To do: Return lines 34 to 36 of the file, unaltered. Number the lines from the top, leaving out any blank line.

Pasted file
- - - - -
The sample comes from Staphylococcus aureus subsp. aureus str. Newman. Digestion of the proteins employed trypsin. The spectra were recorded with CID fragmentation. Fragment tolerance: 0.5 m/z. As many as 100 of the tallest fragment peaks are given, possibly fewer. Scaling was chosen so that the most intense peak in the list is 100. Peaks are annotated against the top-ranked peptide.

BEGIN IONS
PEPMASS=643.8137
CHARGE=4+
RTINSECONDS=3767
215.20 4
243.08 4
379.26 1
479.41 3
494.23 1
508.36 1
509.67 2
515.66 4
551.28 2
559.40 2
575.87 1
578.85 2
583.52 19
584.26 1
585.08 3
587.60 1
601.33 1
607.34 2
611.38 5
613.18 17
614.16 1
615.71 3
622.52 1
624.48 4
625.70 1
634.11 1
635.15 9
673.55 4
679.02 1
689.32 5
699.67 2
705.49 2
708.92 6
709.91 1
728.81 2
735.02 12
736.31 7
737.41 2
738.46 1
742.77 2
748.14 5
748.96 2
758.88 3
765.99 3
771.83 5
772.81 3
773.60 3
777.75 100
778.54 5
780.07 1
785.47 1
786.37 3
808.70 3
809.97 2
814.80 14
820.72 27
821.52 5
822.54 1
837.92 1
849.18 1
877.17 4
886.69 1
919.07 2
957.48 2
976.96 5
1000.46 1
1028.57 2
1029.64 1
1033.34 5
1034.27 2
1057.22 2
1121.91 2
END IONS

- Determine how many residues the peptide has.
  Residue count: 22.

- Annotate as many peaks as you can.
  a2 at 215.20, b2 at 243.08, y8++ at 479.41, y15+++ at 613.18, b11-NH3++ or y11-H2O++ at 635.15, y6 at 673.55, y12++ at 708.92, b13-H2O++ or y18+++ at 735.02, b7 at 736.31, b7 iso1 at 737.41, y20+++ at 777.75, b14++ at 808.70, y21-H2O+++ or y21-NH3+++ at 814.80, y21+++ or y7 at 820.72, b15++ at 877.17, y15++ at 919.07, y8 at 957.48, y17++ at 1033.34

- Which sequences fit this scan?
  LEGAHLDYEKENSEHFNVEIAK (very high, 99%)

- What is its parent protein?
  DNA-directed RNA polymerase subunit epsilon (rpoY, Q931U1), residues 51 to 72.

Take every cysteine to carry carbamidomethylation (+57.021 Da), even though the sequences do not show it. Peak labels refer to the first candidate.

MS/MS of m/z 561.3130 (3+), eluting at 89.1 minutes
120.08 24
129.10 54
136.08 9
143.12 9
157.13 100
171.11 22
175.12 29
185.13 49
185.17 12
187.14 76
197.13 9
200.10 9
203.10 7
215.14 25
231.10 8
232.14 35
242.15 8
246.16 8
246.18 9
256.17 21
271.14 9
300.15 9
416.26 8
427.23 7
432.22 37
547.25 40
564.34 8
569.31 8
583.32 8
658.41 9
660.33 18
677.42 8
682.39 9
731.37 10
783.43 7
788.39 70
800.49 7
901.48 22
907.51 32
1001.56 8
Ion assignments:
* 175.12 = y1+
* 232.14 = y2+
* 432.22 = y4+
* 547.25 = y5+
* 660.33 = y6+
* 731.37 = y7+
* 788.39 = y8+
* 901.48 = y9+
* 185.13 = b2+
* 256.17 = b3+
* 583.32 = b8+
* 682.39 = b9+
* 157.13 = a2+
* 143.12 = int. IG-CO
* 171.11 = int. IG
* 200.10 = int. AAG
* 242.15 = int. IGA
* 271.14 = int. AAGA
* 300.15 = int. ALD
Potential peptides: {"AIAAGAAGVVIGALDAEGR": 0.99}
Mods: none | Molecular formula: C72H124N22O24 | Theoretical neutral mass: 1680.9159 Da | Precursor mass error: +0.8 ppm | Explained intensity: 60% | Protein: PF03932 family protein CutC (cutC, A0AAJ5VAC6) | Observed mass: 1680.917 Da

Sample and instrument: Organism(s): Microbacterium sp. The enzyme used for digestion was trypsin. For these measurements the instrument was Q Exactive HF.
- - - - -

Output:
679.02 1
689.32 5
699.67 2